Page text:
As research for the work-in-progress, I recently read Luis Alvarez‘s autobiography, Alvarez: Adventures of a Physicist, which contains a passage that I was reminded of last night while reading another book, that seems like an amusing follow-up to yesterday’s rant about theory and experiment. This is from the end of the chapter where he joined Ernest Lawrence’s Radiation Lab at Berkeley, and found he needed to get up to speed on a lot of physics he’d missed learning at the University of Chicago:
The other important component to my self-help program was a detailed study of three articles that appeared in the Reviews of Modern Physics in 1936 and 1937. These, by the German-born theoretician Hans Bethe and his colleagues Bob Bacher and Stan Livingston (by then moved from Berkeley to Cornell, where Bethe also taught), made up what came to be famous as Bethe’s Bible, a thorough and original reexamination of the entire corpus of nuclear physics as it was then understood. When men of wealth want to learn about a new field, they sometimes commission an expert to write a monograph on the subject especially for them. I felt that Bethe had performed just such a personal service for me; the articles seemed to have been tailored to match precisely my ability to absorb the knowledge they contained. I saw the first article in the physics library shortly after I arrived in Berkeley and sent a check to the American Physical Society for my own, personal copy of that issue of the journal. The three articles together ran to 468 pages.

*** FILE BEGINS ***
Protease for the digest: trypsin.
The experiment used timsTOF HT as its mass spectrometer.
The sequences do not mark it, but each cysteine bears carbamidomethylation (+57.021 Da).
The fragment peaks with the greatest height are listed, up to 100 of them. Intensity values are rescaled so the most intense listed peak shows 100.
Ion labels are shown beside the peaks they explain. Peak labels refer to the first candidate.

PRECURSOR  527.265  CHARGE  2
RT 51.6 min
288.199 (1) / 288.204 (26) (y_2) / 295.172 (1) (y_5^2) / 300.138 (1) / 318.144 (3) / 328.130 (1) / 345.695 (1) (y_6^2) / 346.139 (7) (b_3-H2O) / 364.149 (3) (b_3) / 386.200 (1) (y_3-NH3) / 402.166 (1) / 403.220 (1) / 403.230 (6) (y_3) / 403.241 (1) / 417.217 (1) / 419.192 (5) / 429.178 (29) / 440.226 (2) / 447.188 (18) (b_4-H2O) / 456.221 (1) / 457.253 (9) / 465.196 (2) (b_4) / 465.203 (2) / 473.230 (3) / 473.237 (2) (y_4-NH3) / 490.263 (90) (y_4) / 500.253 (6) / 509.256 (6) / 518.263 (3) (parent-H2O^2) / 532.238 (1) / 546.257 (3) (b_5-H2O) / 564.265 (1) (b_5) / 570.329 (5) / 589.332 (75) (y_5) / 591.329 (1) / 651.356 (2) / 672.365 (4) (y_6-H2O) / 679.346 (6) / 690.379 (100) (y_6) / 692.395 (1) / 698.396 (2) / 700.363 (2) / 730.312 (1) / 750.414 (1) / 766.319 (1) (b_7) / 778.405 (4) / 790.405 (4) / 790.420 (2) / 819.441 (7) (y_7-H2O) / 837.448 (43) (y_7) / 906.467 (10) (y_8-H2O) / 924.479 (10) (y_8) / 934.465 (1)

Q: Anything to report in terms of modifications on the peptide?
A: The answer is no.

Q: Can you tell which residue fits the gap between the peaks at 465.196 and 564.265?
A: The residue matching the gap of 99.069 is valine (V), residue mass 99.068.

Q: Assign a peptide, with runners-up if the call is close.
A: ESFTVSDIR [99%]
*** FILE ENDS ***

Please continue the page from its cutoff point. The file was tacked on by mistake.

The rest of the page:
Many of the experiments I performed in those days were provoked by Bethe’s conclusions. If he said a phenomenon would never be observable, I wanted to prove him wrong, which would make both of us happy. In several significant instances over the next four years, I did.
Really, that’s hard to top an an encapsulation of the mindset of an experimentalist. Alvarez went on to win the 1968 Nobel Prize in Physics for inventing the hydrogen bubble chamber detector used in particle physics accelerator. That’s an impressive achievement by itself, but he had a hand in a whole bunch of different things– determining the composition of cosmic rays, proving that helium-3 is stable, developing a bunch of radar technologies during WWII, and figuring out how to trigger the implosion of a plutonium bomb for the Manhattan Project. And he’s probably most famous for discovering the asteroid impact at the end of the Cretaceous, which probably helped wipe out the dinosaurs (and which is why he’s going to be in the new book…).
Not a bad run of work…
(Bethe, to his credit, seemed amused by the quote when he mentioned it in the introductory essay he contributed to a collection of Alvarez’s papers.)